"Some of the merchants that would come to bring groceries to our store—many of them was White at the time—some of 'em stopped coming," Rudolph said. "Everyone stopped coming but the milkman. My granddaddy would have to go either to Montgomery or Selma to pick up supplies for the store. He did that for a couple months, until finally [the merchants] started coming back when they found out that we wasn't just gonna roll over and die."

A while later, someone broke into Rosie Steele's store—where she also lived—and set fire to the curtains. She lost everything, and could not get a bank to loan her money to build a new house. So she turned to community.

"She got Mr. Frank Jackson [of White Hall]…and they rebuilt the house. And it's there now, across the road from my house. The brick house, my cousin lives in it now. We don't know who…but they burned her store because she let the marchers stay on her land," Rudolph said.

A historic marker, installed by the U.S. Park Service, now identifies Steele's land as integral to the March. On the opposite side of U.S. Highway 80—this stretch of road is now called the Selma to Montgomery Historic National Trail—sit the remnants of Rudolph's grandparents' filling station. Their store was shuttered and destroyed for the construction of the highway a few years after the March.

The marker on the site of Rosie Steele's farm. Photo by author.

Less than a mile away, a large building interrupts the lush landscape, announcing the White Hall Entertainment Center, which houses a large electronic bingo hall, restaurant, and bar. Next door, there is a Piggly Wiggly Express and three empty store fronts.

John Jackson, the former and longest serving mayor of White Hall—and Frank Jackson's nephew—meets me and Torkwase in front of the Piggly Wiggly Express, which he owns. He drives up in an old black police car—the rear passenger doors open only from the outside—and directs us to unhitch SSZ in the parking lot. In his soft, raspy voice, he offers us an empty, air conditioned storefront to use for our interviews, and suggests he may be too busy to be interviewed himself. He tells us to call if we need anything, and drives away.

As mayor, Jackson was responsible for bringing the gaming industry to White Hall, over the objections of the state government. People needed jobs, the community needed investment—infrastructure, business, recreation. The new industry helped to pay for the Jackson-Steele Recreation Center on Freedom Road, where children play and the community hosts events. Despite being a legally incorporated town, White Hall faces similar infrastructure challenges to the unincorporated communities outside of Mebane. Many of its residents lack access to adequate wastewater sanitation services, and public funding—often in the form of loans—is slow moving and cost-prohibitive with such a small tax base.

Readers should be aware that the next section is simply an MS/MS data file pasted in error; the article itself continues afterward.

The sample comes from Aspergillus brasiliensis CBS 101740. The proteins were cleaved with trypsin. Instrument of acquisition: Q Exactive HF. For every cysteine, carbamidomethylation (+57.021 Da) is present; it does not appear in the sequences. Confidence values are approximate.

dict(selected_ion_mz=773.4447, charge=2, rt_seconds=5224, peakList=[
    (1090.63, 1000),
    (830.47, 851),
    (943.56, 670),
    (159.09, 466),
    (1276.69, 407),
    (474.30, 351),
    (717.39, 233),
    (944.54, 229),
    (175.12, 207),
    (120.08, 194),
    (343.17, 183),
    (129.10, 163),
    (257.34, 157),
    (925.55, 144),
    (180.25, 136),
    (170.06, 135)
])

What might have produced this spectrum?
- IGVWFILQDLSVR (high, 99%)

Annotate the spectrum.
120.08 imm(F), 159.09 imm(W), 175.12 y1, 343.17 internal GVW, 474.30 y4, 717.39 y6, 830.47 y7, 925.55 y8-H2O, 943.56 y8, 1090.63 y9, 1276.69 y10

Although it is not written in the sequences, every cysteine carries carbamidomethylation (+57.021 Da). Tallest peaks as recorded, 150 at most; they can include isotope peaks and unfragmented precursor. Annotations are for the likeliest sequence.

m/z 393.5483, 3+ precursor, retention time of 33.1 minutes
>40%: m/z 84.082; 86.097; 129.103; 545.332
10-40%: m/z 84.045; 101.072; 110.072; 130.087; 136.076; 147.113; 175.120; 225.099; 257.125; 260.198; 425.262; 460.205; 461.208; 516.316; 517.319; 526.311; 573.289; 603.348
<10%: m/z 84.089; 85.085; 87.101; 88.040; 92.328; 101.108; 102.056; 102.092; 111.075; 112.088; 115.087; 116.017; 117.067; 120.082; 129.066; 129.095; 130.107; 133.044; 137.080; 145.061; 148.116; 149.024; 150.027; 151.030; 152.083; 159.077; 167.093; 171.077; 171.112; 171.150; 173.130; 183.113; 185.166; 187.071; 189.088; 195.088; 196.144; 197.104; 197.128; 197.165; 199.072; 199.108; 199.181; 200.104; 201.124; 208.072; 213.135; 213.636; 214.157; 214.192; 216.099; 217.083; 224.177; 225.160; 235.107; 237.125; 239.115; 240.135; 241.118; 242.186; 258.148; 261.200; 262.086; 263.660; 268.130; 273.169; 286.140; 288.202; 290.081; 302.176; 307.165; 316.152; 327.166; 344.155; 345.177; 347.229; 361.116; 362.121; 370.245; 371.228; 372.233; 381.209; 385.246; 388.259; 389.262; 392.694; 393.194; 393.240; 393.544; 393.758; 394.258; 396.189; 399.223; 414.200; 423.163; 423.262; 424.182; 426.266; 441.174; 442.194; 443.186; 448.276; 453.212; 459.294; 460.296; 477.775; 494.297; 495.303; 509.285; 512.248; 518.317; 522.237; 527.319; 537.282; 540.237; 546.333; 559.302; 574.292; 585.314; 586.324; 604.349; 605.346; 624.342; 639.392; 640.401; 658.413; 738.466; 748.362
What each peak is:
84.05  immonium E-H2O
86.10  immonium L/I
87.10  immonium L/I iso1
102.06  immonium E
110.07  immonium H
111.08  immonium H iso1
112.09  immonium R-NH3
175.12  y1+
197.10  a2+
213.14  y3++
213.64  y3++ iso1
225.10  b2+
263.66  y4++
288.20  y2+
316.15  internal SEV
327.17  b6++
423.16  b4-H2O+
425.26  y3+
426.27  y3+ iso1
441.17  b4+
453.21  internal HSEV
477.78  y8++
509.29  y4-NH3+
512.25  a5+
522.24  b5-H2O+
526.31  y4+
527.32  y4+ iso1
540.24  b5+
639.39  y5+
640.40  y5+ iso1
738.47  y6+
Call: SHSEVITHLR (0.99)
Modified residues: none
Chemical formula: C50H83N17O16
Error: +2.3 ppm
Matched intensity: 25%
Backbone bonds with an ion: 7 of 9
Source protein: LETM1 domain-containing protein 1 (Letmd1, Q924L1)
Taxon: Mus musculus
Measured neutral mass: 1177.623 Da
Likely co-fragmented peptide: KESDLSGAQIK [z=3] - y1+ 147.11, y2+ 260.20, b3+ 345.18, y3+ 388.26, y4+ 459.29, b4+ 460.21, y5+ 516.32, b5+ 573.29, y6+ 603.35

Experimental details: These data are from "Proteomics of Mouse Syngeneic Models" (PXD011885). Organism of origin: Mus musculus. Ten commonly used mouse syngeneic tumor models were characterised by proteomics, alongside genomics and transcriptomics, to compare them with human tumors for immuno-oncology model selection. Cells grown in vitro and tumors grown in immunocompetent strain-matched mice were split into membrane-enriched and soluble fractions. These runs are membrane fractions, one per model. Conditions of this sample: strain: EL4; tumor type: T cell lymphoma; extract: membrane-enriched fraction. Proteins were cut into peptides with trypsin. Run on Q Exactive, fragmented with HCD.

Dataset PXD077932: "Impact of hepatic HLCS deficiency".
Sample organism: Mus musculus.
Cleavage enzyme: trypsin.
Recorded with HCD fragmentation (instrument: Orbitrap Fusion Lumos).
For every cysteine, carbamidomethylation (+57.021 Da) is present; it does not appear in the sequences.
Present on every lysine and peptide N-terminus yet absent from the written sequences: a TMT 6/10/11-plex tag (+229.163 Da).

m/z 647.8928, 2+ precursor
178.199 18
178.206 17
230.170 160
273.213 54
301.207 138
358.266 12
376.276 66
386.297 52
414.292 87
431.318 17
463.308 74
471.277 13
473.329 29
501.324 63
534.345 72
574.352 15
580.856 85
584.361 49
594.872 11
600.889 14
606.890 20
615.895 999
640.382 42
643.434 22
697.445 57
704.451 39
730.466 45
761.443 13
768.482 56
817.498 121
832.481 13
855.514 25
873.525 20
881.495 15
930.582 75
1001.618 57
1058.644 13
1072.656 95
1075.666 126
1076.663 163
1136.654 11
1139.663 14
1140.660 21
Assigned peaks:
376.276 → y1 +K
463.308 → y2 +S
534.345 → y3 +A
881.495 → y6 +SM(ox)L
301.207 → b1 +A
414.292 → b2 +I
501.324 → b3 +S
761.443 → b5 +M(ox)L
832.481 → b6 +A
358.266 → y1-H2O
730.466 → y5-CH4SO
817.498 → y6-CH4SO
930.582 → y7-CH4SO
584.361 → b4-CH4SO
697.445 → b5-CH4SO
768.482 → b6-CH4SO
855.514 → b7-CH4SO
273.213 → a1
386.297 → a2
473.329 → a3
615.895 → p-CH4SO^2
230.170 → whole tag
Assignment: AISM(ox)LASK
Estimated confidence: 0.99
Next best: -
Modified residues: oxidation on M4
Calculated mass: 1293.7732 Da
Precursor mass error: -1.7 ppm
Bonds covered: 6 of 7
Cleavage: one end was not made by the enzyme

Thirty-eight years after incorporation, White Hall is a mostly quiet, green place where doors can still be left unlocked. Governance is a different manner. Jackson's ouster from office in 2011— based on a misdemeanor conviction—generated a power battle that stirred the town, raising questions about the future of community cohesion.

Cloud formations about the Piggly Wiggly. Photo by author.

"Our town has been torn down by wanna be in power. And it shouldn't be about power—it should be about helping people," Rudolph said. Though she is optimistic about the town's future, Rudolph longs for the community ethics of the past, for the informal public services like those of her family's stores, which routinely fed hungry people, even strangers just passing through.

"I don't know about other towns, but this town was thriving at one time when we had people who wanted to do things, and did it gracefully and we didn't have a lot of money to do stuff with. But you gotta be together, you gotta be united, you gotta join together, you gotta band together, and stick together. And that's how so many things has happened here in Lowndes County."

In the next dispatch, we'll tell the story of how the community of White Hall became the Town of White Hall, and the [false] promises of Black incorporation.

For more on the history of Lowndes County, see Hasan K. Jeffries book Bloody Lowndes: Civil rights and Black Power in Alabama's Black Belt. NYU Press (2010).

Danielle was Scalawag's founding Race & Place Editor. A Black queer lawyer and geographer at University of North Carolina at Chapel Hill, her research focuses on environmental justice and the racial politics of development in Black towns and communities.